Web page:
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Sunday, April 1, 2012
20-meter tsunami projected from Honshu to Kyushu
Nankai quake scenario menaces Pacific coast
Wide swaths of the Pacific coastline stretching from Honshu to Shikoku may be hit by tsunami over 20 meters high if a newly feared megaquake occurs in the Nankai Trough, a Cabinet Office panel warned Saturday.
The new warning comes after the panel revised its 2003 estimate to reflect new findings from the March 2011 earthquake and tsunami that devastated the Tohoku region's coastline last year.
The 2003 report said no areas would see tsunami higher than 20 meters. The updated report is based on the assumption that the earthquake will have a magnitude of 9.0.
The tidal waves generated by the Nankai Trough temblor would slam areas from Kanto to Kyushu, with waves of up to 34.4 meters likely in Kuroshio, Kochi Prefecture, and between 10 and 20 meters in parts of Shizuoka, Kochi and Miyazaki prefectures.
Urban areas of Tokyo would see tsunami up to 2.3 meters high, but the village of Niijima in the Izu Island chain, which is administered by Tokyo, could face deadly waves up to 29.7 meters high, the panel said.
Strong tremors would continue for around 3 minutes, and some areas in Shizuoka and Wakayama prefectures could be hit by tsunami even as they continued shaking, it said.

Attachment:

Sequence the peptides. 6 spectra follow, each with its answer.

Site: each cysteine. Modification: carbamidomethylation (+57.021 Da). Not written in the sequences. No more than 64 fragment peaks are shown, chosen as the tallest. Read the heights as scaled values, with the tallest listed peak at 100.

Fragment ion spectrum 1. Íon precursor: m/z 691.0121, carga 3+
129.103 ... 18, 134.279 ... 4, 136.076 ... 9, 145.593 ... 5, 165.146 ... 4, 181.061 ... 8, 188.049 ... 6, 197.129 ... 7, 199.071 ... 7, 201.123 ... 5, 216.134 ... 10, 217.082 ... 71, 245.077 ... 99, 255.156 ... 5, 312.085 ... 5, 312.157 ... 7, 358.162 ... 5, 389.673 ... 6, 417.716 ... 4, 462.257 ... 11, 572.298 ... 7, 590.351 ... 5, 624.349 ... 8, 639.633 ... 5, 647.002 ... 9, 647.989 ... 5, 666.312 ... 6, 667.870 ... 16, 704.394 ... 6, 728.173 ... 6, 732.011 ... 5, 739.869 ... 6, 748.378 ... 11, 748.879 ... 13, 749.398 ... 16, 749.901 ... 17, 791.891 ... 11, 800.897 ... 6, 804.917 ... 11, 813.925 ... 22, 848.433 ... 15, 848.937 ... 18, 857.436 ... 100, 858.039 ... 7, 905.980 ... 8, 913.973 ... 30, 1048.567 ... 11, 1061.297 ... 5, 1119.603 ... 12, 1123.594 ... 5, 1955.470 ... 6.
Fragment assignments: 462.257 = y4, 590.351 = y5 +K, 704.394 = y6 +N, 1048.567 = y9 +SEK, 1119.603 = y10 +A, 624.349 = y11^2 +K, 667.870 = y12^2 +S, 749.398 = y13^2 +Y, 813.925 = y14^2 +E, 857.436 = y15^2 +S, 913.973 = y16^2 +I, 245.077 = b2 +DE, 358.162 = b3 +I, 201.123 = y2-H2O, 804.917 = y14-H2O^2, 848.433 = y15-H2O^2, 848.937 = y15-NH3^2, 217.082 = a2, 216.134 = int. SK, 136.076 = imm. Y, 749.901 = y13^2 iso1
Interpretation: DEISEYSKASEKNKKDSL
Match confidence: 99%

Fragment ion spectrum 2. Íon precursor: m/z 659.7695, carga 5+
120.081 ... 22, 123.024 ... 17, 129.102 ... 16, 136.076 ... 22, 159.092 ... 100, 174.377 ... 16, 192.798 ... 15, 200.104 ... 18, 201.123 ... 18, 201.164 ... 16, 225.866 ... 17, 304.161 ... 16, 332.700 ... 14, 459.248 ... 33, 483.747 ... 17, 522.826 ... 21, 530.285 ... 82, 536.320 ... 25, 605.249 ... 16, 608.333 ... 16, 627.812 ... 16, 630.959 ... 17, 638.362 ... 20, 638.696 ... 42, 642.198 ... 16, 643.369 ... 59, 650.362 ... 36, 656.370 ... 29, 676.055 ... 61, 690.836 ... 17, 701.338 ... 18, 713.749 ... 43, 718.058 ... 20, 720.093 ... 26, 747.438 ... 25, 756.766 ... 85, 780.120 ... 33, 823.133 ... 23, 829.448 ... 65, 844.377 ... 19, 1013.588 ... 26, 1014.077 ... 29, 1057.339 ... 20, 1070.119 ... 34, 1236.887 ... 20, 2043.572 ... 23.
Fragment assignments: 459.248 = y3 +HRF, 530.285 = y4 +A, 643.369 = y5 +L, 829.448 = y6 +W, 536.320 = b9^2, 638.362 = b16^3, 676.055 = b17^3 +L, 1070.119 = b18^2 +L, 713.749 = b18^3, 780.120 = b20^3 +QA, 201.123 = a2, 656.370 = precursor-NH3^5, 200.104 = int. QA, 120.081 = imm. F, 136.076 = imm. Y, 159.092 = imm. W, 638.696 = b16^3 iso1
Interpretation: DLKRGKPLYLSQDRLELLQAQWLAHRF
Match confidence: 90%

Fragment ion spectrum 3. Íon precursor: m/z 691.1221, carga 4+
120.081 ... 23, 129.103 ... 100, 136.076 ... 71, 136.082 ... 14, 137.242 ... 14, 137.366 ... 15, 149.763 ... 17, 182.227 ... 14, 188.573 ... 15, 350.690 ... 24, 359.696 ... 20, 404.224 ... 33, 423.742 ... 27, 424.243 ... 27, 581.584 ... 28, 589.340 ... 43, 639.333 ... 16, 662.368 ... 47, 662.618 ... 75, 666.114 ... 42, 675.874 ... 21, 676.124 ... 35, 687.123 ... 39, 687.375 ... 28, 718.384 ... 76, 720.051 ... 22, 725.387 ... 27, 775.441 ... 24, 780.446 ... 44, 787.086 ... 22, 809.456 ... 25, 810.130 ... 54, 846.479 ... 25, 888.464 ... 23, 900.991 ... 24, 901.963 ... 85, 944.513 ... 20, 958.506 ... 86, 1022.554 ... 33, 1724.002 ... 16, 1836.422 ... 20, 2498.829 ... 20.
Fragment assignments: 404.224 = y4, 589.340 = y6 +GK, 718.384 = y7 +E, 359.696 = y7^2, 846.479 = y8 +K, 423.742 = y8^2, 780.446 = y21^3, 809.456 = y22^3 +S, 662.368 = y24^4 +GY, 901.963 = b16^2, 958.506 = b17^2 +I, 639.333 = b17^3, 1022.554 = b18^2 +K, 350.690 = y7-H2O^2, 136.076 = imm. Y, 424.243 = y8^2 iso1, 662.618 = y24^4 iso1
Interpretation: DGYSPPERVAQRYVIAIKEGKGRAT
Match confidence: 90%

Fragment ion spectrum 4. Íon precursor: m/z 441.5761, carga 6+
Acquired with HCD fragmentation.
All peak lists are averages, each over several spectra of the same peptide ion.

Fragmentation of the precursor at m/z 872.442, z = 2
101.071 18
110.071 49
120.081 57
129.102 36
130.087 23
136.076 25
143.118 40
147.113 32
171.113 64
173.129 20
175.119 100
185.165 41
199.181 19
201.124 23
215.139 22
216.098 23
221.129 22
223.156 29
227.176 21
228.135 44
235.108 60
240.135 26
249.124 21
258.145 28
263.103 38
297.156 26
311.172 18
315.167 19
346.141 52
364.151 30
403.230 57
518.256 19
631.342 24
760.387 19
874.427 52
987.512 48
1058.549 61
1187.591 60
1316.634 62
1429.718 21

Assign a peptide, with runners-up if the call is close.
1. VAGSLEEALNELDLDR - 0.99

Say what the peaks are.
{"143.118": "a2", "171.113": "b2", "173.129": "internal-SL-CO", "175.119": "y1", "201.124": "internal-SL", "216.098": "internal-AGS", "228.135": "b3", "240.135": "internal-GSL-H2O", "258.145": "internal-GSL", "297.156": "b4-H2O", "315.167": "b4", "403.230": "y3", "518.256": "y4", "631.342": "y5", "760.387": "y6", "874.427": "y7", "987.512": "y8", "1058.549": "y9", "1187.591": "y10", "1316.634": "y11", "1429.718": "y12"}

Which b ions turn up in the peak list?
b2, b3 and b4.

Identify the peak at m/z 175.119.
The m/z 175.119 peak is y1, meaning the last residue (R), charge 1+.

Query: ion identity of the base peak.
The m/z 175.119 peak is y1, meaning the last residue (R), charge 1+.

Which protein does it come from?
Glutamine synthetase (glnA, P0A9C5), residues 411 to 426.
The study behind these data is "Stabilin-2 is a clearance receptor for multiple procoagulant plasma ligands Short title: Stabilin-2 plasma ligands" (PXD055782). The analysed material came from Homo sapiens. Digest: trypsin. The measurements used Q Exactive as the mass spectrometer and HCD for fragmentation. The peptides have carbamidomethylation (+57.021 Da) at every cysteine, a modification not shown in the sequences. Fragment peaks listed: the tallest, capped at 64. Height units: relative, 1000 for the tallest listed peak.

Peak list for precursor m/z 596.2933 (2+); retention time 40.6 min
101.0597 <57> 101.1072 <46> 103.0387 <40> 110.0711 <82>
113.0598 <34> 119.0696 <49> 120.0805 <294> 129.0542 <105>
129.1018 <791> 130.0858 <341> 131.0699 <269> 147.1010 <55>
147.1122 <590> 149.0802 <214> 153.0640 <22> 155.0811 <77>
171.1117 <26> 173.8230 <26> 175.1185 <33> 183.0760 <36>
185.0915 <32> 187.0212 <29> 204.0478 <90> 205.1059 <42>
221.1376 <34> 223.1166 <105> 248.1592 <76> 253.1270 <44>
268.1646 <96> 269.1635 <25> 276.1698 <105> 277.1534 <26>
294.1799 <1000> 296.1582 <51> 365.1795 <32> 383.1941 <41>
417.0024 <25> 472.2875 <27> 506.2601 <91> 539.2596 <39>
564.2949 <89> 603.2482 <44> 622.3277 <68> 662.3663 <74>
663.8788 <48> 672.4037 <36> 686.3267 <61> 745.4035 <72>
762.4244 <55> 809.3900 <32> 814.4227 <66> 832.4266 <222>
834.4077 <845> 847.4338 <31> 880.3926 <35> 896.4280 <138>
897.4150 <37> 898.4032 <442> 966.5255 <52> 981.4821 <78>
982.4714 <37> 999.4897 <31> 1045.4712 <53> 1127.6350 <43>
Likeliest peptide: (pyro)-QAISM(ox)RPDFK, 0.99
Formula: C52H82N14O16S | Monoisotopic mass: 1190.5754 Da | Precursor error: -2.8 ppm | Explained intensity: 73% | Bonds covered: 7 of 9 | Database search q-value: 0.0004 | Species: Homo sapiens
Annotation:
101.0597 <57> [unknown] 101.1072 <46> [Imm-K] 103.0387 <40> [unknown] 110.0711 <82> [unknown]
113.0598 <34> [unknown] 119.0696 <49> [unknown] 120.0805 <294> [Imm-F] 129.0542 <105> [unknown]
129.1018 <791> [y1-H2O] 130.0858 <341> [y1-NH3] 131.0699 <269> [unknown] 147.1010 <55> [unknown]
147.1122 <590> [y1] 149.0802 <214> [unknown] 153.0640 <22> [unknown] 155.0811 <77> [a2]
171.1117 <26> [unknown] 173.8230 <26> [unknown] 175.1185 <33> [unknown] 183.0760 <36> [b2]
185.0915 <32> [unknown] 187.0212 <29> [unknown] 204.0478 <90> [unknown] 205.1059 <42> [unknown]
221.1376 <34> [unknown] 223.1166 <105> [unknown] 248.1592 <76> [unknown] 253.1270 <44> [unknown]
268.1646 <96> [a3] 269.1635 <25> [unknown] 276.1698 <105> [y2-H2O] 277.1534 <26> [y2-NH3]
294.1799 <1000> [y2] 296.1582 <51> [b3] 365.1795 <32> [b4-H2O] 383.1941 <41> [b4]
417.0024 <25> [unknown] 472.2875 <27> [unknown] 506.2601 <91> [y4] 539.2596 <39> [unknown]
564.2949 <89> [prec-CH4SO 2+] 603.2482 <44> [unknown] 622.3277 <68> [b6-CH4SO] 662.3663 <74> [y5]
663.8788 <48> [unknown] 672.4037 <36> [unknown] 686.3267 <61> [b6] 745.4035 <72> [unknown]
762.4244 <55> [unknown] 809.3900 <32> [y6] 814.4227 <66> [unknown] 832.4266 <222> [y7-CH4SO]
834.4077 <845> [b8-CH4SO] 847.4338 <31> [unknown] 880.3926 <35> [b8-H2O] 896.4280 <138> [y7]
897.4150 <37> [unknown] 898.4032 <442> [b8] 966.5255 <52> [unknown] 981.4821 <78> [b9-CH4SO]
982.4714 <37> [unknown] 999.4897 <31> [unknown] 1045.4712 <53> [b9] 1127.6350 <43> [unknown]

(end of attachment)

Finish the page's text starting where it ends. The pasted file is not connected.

The panel will continue to study the potential extent of the coastal inundation while the government re-examines its emergency measures based on the new estimates.
Meanwhile, a research team under the Education, Culture, Sports, Science and Technology Ministry said Friday that a massive inland quake threatening urban areas of Tokyo and parts of Kanagawa Prefecture will top the Japanese seismic intensity scale at 7.
The quake, which will originate directly below the northern part of Tokyo Bay, will register as an upper 6 in surrounding areas, including Chiba, Kanagawa and Saitama prefectures, the research team said.
Professor Kazuki Koketsu of the University of Tokyo's Earthquake Research Institute, which heads the ministry team, urged Tokyoites to prepare for the disaster.
"There is not much difference between the intensity scales of upper 6 and 7," he warned.
An earthquake in the upper 6 range can trigger landslides, crack apart the ground and cause weak wooden structures to collapse, while sturdier wooden houses and buildings made of reinforced concrete are at risk of collapsing from quakes with an intensity of 7, according to the Meteorological Agency.